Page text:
Biden admin bans mining on 225k acres of Minnesota land for 20 YEARS, prohibiting Americans from accessing valuable resources
02/02/2023 // Belle Carter // Views

The Biden administration, through the Department of the Interior (DOI), imposed a ban on mining in 225,000 acres of land in Minnesota.

Interior Secretary Deb Haaland signed Public Land Order 7917, which prohibited mining for a 20-year period on federal land in the Superior National Forest, near the Boundary Waters on Minnesota's Duluth Complex. The order withdraws the land from disposition under the United States mineral and geothermal leasing laws for the said period, subject to valid existing rights.

"The Department of the Interior takes seriously our obligations to steward public lands and waters on behalf of all Americans. Protecting a place like Boundary Waters is key to supporting the health of the watershed and its surrounding wildlife, upholding our tribal trust and treaty responsibilities, and boosting the local recreation economy," she said in a statement.

Haaland's order served a knockout blow to mining firm Twin Metals Minnesota (TMM), a U.S. subsidiary of the Chilean multinational Antofagasta PLC. The company was reported to have been deeply "disappointed and stunned" over the decision as their project is located just south of the Boundary Waters and within the new withdrawal area. TMM first proposed the development of a $1.7 billion underground project to mine copper, nickel, cobalt and other platinum-group metals in the area.

The company has invested more than $550 million in the development of the project over the past 12 years. According to TMM, the area holds 95 percent of the nation's nickel reserves, 88 percent of cobalt, 51 percent of platinum, 48 percent of palladium and 34 percent of the country's copper.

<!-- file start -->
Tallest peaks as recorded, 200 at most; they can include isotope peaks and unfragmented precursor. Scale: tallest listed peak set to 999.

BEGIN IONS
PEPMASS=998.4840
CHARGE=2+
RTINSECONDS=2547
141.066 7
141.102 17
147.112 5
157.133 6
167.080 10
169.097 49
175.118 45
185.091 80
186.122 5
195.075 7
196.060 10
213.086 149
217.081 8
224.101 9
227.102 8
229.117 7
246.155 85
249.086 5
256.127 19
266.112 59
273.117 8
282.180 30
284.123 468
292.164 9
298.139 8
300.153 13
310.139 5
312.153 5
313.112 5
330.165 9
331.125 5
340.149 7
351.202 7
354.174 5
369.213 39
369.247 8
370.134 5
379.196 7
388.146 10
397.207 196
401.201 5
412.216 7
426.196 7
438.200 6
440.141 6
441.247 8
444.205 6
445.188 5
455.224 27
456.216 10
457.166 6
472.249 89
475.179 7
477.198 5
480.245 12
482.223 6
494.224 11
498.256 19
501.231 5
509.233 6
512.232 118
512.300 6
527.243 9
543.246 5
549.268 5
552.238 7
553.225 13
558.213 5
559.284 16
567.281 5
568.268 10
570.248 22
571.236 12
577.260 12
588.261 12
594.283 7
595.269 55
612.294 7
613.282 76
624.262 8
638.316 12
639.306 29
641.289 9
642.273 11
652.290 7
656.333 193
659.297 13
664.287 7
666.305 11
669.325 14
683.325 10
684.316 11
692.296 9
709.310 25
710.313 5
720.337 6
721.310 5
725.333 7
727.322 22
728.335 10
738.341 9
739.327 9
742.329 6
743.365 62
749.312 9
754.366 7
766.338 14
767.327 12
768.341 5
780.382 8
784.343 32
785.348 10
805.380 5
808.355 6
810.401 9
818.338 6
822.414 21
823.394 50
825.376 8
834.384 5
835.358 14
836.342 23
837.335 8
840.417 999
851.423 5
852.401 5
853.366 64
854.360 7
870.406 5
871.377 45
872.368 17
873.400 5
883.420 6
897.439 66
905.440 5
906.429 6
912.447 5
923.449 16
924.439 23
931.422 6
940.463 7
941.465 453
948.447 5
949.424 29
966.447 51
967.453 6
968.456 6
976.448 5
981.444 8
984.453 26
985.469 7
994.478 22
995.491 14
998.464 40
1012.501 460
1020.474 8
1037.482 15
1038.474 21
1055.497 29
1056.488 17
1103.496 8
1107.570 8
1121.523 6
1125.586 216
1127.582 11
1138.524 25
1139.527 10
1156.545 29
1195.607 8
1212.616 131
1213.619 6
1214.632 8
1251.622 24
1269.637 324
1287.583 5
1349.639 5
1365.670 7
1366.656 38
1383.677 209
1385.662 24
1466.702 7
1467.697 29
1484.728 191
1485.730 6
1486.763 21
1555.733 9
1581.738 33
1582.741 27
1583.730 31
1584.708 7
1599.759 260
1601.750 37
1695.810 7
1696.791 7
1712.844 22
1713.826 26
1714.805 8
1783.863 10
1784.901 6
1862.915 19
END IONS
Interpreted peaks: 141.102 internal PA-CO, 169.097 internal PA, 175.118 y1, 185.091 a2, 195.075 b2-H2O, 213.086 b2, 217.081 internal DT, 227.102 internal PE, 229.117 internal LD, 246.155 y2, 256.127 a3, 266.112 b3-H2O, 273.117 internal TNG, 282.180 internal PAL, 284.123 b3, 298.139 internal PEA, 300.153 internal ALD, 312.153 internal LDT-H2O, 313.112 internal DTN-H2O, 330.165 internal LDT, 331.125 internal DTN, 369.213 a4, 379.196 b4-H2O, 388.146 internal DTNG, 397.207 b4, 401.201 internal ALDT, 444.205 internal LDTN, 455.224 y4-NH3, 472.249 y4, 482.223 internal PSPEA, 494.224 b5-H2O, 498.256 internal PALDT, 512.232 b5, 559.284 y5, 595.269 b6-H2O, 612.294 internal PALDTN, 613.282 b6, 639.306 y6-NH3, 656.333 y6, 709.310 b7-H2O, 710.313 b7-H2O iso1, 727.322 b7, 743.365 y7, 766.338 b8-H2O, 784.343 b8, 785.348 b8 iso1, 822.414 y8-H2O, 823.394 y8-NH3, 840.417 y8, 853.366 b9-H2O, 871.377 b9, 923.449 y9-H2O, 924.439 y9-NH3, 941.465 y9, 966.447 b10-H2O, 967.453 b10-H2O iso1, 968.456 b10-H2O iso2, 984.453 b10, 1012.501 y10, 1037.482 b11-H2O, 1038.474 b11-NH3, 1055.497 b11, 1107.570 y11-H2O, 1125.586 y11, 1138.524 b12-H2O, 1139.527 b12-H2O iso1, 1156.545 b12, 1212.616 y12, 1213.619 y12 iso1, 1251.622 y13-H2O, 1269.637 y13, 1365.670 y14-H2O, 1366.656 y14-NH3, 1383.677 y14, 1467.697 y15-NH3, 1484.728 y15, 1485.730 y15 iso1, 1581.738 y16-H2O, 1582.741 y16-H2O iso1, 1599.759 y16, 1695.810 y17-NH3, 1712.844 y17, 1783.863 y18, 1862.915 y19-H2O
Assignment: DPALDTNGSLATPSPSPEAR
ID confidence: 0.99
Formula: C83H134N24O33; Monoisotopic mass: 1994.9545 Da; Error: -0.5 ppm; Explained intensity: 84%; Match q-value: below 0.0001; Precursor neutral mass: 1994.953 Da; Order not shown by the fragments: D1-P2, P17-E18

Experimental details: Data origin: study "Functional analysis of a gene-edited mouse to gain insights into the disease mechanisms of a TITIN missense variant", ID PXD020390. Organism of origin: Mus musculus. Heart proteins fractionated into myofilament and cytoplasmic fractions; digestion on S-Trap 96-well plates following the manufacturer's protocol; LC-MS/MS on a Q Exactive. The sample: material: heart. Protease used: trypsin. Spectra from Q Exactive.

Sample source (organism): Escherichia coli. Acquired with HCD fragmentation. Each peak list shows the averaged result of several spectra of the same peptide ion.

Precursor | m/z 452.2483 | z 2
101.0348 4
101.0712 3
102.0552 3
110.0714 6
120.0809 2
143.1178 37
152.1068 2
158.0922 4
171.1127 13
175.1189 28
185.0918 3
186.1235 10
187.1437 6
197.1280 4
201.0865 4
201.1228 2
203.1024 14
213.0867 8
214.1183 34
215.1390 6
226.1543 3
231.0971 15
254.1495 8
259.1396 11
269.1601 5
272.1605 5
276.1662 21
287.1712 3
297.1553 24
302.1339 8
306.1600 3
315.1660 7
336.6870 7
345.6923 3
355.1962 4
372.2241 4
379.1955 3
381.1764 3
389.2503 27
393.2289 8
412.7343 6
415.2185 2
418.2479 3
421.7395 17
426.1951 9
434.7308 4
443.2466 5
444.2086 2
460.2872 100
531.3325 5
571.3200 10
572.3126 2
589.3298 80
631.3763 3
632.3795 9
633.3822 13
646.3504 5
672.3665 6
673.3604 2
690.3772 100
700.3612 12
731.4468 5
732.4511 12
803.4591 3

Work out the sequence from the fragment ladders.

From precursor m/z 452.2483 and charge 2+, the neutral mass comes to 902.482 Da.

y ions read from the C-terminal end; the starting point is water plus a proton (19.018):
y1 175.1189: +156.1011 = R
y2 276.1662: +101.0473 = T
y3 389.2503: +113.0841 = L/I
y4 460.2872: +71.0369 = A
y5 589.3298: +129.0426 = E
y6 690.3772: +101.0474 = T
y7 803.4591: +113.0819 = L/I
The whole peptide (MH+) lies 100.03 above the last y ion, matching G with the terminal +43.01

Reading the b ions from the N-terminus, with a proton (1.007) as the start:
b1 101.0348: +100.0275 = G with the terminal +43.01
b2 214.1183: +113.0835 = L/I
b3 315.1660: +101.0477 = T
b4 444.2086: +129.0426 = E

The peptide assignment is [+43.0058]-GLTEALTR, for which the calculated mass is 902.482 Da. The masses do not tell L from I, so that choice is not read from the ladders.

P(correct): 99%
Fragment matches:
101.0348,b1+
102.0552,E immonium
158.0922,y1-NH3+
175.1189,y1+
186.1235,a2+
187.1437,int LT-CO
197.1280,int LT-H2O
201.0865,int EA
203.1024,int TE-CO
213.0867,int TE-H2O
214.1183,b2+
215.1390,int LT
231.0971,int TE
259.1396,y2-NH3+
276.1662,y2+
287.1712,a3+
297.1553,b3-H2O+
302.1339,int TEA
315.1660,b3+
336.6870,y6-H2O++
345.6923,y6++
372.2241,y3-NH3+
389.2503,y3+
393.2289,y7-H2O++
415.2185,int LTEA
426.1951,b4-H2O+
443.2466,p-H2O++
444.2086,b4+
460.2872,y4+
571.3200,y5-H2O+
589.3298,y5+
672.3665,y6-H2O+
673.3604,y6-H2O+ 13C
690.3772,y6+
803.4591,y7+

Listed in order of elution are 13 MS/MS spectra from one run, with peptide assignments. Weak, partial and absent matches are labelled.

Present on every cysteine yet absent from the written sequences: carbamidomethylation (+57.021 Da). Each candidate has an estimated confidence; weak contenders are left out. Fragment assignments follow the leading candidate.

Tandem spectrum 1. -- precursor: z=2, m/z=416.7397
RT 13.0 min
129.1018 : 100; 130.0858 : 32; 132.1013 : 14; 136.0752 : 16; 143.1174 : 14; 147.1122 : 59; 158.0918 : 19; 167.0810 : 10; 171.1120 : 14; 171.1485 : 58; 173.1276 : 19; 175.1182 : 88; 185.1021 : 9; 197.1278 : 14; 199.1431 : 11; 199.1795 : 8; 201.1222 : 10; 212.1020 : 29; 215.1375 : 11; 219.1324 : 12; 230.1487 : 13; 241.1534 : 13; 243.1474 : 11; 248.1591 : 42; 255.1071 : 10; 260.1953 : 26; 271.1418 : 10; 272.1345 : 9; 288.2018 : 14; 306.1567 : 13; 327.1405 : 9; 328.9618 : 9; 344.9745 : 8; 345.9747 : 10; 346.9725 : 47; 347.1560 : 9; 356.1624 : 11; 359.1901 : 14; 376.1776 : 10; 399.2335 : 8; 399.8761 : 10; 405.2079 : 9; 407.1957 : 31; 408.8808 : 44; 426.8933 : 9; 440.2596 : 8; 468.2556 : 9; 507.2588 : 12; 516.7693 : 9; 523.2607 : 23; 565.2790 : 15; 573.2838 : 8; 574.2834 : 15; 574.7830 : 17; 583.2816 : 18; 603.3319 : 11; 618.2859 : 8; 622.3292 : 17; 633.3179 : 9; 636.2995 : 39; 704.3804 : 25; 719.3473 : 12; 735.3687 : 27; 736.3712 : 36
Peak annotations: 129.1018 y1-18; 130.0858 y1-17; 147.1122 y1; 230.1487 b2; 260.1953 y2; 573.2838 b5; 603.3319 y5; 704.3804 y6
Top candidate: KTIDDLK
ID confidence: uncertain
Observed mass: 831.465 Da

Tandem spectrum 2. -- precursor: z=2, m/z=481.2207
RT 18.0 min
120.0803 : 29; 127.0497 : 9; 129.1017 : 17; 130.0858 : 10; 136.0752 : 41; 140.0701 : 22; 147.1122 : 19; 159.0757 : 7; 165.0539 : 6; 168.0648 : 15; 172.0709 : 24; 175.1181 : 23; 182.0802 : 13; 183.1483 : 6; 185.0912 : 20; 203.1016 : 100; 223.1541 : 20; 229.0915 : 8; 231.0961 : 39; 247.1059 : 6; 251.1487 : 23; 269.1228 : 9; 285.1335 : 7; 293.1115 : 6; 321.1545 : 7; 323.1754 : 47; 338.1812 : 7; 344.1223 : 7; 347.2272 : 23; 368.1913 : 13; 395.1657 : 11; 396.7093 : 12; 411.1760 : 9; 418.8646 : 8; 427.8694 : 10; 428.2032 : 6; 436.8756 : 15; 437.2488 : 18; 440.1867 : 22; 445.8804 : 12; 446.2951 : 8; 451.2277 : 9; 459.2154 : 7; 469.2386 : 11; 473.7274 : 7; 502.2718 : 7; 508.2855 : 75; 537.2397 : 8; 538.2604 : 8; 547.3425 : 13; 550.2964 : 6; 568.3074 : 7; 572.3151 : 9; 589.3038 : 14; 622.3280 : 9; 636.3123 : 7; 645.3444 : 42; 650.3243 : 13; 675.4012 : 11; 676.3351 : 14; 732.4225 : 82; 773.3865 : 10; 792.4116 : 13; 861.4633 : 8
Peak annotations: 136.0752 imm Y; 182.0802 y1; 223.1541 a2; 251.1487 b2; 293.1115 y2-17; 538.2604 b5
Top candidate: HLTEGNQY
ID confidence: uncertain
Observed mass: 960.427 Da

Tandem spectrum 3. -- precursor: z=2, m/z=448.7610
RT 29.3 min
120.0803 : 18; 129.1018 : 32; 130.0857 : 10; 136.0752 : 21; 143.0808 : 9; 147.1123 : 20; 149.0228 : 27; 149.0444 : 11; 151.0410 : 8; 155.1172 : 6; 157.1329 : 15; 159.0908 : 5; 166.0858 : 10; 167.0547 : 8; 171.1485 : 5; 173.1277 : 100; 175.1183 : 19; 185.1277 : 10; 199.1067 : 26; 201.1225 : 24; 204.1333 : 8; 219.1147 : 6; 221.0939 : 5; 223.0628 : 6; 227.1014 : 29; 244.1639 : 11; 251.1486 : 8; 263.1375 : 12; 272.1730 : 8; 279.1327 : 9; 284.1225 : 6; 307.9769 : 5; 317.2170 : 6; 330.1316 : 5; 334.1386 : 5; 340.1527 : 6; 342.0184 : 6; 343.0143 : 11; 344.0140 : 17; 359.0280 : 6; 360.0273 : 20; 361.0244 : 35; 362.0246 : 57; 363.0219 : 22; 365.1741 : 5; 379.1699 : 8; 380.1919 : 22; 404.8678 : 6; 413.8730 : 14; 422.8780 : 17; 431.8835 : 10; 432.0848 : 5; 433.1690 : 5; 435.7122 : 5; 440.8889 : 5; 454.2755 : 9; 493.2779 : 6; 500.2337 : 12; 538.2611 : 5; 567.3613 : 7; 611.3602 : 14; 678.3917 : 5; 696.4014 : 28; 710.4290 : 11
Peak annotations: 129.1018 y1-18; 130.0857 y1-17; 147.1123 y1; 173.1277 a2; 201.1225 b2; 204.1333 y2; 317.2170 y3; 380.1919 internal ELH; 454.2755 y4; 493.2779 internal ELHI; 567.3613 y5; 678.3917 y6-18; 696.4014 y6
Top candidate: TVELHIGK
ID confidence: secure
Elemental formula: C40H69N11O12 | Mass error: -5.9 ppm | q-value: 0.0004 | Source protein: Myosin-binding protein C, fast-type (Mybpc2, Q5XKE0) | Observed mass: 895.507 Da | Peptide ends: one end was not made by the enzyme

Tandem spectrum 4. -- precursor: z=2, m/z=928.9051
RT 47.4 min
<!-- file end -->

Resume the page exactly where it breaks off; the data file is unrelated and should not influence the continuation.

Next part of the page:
"This region sits on top of one of the world's largest deposits of critical minerals that are vital in meeting our nation's goals to transition to a clean energy future, to create American jobs, to strengthen our national security and to bolster domestic supply chains," the company said in a statement. "We believe our project plays a critical role in addressing all of these priorities, and we remain committed to enforcing [TMM's] rights."

US will rely on outside sources for rare metals without domestic mining

Without domestic mining for rare earth minerals, the U.S. must rely on countries with few labor or environmental laws. The Democratic Republic of the Congo (DRC) is one such nation, with 75 percent of the world's cobalt supply mined there. The metal extracted from the country's mines is then processed to make lithium-ion batteries for electric vehicles.

According to Rep. Pete Stauber (R-MN), the moratorium on mining could be related to an agreement President Joe Biden signed with communist China. (Related: Biden's climate agenda benefits communist China, not the Americans he supposedly represents.)

"Biden signed an agreement to fund mining projects in Chinese-owned mines in the [DRC] where over 40,000 children work as slaves in forced labor and inhumane conditions with no environmental protections," Stauber said. "Meanwhile, today's mining ban nullifies a Project Labor Agreement with the local building and construction trade unions."

The lawmaker for the Gopher State added that America needs to develop vast mineral wealth right here at home with high-wage, union-protected jobs instead of continuing to send American taxpayer dollars to countries like the DRC that use child slave labor.

Rep. Bruce Westerman (R-AR), who chairs the House Committee on Natural Resources, also emphasized the need for America to mine rare earth minerals domestically.

"If Democrats were serious about developing renewable energy sources and breaking China's stranglehold on the global market, they would be flinging open the doors to responsible mineral development here in the U.S.," he said.

"We cannot have a future of renewable energy without minerals, period - not to mention their necessity to our defense systems, satellites, cell phones and virtually every other advanced technology." has more stories about the mining of rare earth metals.

Watch this video that expounds on the use of slave labor to mine cobalt.

This video is from the GalacticStorm channel on

More related stories:

Lithium supply not large enough to not meet ambitious global EV deadlines, mining CEO warns.

Green cult now going after lithium – the key mineral used in batteries for electric vehicles.

Copper faces long-term SHORTAGE as experts expect demand to exceed supply in the coming years.

Lithium production setback will hinder EV growth; locals revolt over lithium mining impacts on water supplies.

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